70 years of freedom has been hollowed out
In the rough-and-tumble of the recent Rajya Sabha elections, everybody refused to see the stark reality that stared them in the face: people’s representatives are not free men and women; they are the chattel of party bosses who can herd them anywhere they deem fit for their flock from the evil influences of the rival party.
The terms and expressions that must have been used by slavers have become part of the mainstream political discourse—and nobody is bothered
And this happened against the backdrop of the nation celebrating 70 years of Independence with gusto. Again, nobody noticed the incongruity in the herding and the celebrations held simultaneously.
Technically, in the parliamentary form of democracy, the executive is responsible to the legislature; in practice, though, it is the other way around. Parliamentarians and Members of Legislative Assembly have to obey the diktats of their respective party leaderships. Democracy stands on its head: while lawmakers are directly elected by the people and thus should be answerable to them (the people), in practice they become answerable to, indeed servants of, and party managers. And servants, like slaves and sheep, can be herded or shepherded around as per the convenience and requirements of apparatchiks.
What is really depressing is that the taming of people’s representatives, and therefore the undermining of democracy, has been going on for decades; the language continues to betray the fact that democracy is being degraded. Such expressions as ‘the chief minister is trying to keep his flock together’, ‘MLAs have been herded to a resort,’ and ‘the party has issued a whip to the MLAs’ are regularly used in political parlance.
Worse, the users of these expressions, including top journalists and other opinion makers, remain blissfully unaware of the subconscious acceptance of the degradation of democracy. The terms and expressions that must have been used by slavers have become part of the mainstream political discourse—and nobody is bothered. That is the real calamity.
It was the 52nd amendment to the Constitution in 1985, the anti-defection law in common parlance, that made Members of Parliament (MPs) and of state Legislative Assemblies (MLAs) the slaves of party bosses. The Statement of Objects and Reasons of the Fifty-second Constitution Amendment Bill, 1985 read: “The evil of political defections has been a matter of national concern. If it is not combated, it is likely to undermine the very foundations of our democracy and the principles which sustain it.”
The new legislation, ostensibly enacted to end “legislative anarchism,” provided that a lawmaker would cease to be a member of the legislature: if he resigns from the party on whose ticket he was elected; if he votes, or abstains from voting, in the House “contrary to any direction” issued by the political party to which he belongs; or if he has been expelled from such political party “in accordance with the procedure established by the Constitution, rules or regulations” of such party.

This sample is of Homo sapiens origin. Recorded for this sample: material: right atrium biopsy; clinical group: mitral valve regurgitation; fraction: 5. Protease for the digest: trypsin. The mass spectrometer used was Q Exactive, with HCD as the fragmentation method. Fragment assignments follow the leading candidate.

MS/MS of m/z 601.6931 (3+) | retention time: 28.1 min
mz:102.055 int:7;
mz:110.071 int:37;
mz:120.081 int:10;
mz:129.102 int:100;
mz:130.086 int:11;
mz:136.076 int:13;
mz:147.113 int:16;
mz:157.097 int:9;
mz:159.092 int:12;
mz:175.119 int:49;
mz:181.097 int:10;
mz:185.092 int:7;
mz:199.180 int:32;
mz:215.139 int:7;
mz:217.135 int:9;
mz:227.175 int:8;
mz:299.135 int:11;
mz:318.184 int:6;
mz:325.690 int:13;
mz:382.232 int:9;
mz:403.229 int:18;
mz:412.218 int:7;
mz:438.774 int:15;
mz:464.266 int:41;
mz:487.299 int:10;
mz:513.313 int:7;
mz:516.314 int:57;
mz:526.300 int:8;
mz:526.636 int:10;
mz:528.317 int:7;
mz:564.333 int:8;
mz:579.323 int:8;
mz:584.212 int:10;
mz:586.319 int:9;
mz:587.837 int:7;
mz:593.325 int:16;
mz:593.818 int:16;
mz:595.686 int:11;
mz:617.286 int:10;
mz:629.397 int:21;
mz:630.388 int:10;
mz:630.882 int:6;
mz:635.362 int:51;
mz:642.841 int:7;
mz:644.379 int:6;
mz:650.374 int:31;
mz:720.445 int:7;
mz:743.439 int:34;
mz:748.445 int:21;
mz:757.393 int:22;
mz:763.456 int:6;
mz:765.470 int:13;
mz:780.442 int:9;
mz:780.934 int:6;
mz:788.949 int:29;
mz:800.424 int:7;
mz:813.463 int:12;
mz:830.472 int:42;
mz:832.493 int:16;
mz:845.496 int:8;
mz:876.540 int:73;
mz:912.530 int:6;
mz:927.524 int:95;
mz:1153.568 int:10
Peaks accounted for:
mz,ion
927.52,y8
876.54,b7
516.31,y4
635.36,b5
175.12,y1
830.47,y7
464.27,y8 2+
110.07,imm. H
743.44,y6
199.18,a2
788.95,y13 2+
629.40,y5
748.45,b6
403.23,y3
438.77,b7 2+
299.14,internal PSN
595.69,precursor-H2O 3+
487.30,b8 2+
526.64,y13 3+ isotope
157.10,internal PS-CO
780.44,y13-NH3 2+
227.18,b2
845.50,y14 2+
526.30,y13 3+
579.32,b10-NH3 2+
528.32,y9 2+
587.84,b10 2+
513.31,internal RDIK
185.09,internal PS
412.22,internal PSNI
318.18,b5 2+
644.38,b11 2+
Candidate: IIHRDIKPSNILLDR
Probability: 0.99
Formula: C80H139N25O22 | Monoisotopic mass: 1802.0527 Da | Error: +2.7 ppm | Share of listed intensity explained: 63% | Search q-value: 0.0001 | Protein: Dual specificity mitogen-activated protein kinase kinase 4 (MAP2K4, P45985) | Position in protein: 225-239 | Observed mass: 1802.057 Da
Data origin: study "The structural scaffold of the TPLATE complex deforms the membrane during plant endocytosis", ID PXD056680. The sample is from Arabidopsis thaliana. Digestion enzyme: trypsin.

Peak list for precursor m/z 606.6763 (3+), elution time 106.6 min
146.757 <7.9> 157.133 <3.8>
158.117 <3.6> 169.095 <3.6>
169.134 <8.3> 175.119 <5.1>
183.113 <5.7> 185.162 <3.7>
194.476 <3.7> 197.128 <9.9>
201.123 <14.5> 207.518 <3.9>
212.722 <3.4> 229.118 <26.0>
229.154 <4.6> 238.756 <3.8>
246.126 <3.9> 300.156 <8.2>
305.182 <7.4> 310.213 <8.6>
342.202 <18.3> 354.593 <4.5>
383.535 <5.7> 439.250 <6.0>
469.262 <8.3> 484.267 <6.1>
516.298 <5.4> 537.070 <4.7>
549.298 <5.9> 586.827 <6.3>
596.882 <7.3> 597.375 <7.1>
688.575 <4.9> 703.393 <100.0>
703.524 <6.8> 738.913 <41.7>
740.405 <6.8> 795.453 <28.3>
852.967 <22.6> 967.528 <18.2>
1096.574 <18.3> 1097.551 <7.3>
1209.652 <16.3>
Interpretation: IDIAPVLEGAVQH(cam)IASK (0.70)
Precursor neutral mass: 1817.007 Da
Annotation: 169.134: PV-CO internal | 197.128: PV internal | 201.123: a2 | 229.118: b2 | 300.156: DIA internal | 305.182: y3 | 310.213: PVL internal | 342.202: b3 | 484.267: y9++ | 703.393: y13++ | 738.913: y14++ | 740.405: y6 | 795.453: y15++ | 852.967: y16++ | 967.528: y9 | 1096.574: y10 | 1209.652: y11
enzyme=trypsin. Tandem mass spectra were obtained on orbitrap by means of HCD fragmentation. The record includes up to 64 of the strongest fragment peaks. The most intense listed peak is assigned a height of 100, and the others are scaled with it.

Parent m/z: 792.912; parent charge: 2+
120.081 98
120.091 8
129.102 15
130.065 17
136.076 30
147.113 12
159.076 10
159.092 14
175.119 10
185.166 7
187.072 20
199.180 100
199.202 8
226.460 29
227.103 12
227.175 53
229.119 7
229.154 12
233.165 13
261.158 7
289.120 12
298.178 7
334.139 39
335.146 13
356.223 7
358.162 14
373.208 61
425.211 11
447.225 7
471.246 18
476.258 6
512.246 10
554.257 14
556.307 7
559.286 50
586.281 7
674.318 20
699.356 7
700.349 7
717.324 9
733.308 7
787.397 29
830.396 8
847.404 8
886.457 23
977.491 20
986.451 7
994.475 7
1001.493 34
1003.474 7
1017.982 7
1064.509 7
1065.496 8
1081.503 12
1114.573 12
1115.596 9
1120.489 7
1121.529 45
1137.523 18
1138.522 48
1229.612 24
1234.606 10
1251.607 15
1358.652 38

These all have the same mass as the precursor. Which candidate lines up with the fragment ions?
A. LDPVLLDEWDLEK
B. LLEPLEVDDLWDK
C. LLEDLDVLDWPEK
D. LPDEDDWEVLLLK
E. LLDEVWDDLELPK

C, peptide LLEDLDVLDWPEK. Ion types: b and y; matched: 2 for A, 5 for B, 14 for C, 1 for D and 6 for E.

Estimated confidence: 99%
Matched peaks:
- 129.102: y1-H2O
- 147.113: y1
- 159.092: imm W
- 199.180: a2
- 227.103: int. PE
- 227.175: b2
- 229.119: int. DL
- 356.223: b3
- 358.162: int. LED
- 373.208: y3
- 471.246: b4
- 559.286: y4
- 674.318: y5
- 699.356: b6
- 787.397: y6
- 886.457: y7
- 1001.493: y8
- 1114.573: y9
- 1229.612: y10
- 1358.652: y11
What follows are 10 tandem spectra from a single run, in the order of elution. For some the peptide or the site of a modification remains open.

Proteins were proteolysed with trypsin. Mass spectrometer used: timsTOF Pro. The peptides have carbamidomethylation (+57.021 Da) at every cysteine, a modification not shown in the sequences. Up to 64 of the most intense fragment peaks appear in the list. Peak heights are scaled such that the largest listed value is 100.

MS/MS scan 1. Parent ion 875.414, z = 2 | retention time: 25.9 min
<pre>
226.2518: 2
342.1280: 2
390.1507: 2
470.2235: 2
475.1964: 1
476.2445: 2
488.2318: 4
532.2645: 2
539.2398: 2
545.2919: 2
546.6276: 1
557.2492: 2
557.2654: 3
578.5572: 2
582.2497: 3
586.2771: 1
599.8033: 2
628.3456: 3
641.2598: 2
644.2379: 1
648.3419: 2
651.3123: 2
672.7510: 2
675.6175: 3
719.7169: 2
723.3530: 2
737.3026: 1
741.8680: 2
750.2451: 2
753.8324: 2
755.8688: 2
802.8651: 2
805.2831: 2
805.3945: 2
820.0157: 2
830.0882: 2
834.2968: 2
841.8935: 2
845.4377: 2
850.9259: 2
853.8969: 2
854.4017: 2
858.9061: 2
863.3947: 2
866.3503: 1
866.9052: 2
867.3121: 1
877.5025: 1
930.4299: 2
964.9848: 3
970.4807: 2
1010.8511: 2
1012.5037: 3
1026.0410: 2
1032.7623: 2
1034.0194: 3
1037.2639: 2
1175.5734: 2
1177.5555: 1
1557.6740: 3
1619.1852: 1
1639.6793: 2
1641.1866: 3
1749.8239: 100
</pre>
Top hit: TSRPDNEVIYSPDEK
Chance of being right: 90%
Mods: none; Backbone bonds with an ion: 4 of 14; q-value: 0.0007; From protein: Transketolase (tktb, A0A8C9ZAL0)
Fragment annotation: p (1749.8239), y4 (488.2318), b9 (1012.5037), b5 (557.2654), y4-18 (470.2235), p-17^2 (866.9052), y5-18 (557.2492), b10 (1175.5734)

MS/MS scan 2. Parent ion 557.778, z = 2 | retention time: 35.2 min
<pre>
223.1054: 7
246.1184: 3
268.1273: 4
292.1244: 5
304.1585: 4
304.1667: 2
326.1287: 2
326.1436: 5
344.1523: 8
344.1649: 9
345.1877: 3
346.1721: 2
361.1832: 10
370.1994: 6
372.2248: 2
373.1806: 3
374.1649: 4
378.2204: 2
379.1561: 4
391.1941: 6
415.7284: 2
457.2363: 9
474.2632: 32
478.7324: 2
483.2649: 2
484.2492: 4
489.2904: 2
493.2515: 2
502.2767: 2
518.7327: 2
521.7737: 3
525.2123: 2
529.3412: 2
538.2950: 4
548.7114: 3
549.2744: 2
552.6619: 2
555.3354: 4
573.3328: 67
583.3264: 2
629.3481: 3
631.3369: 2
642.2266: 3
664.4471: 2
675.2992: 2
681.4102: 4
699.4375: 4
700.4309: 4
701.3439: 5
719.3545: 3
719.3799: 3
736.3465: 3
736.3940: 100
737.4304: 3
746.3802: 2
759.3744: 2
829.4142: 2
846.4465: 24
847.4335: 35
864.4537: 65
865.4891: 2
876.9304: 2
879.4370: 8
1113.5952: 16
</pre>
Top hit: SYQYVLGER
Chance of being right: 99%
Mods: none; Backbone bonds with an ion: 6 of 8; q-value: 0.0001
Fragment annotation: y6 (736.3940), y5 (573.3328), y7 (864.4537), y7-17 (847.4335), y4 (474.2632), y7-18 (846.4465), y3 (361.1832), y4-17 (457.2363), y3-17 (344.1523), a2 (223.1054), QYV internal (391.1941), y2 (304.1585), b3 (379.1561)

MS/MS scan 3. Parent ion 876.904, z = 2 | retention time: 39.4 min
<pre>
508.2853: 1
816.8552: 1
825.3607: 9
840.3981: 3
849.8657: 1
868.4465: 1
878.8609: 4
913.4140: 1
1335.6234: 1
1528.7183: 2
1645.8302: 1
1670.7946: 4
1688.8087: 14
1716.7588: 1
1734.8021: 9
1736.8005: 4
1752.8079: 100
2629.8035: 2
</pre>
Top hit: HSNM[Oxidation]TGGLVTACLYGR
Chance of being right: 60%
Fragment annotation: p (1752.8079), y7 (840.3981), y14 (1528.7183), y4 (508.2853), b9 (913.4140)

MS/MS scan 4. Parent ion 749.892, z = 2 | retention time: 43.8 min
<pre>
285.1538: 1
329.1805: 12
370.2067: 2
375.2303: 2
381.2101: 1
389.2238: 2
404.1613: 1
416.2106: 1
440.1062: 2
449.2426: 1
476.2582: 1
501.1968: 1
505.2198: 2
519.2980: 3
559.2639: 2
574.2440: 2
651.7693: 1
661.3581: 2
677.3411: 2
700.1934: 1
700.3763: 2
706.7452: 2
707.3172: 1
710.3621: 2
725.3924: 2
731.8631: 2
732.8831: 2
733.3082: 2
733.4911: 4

A people’s representative does not have the right to vote according to his conscience
The author of the law, the law minister Ashoke Sen, claimed that it would “cleanse the political life of this country of the dirt accumulated over the years.” It didn’t happen but another malady was introduced: people’s elected representatives were enslaved.
The Opposition viewed the Bill very differently, saying that it would confer legitimacy on party despotism. L.K. Advani of the Bharatiya Janata Party (BJP) lamented that this would “muffle dissent forever in a party like the Congress (I)…”
It is another matter that when his party was in office in 2003, and he was deputy prime minister, the party decided to make the law even more stringent. The 1985 law recognized a “split” in a party of at least one-third members of the legislature party decided to form or join another political party. The BJP-led government, however, introduced the 91st amendment to the Constitution in 2003, making the requirement for split or merger stiffer: since then, at least two-third members of a legislature party need to leave the party. Evidently, Advani & Co forgot the ‘muffle dissent’ rhetoric. In a way that was not surprising, for the law minister at that time was Arun Jaitley, the party manager par excellence.
Hypocrisy, however, is not the monopoly of the BJP. Speaking at the Kerala Literature Festival in Kozhikode, Kerala, on February 5, 2017, Congress MP and former Union minister Shashi Tharoor said the anti-defection law negatively impacted democracy as it diminished the voting power of people’s representatives. “The anti-defection law has a negative impact on democracy. A people’s representative does not have the right to vote according to his conscience. He has to vote on what his party says,” PTI quoted him in its report.
The same old story: introduce illiberal laws when in power, and slam such legislation when in the Opposition.
The same old story: go lyrical about 70 years of Independence, while ignoring the taming of people’s elected representatives; sing paeans to freedom, while overlooking the fact that freedom has been hollowed out and the remnant is a shell. Adorn the shell, forget the kernel.
1. The views expressed here are those of the author and do not necessarily represent or reflect the views of PGurus.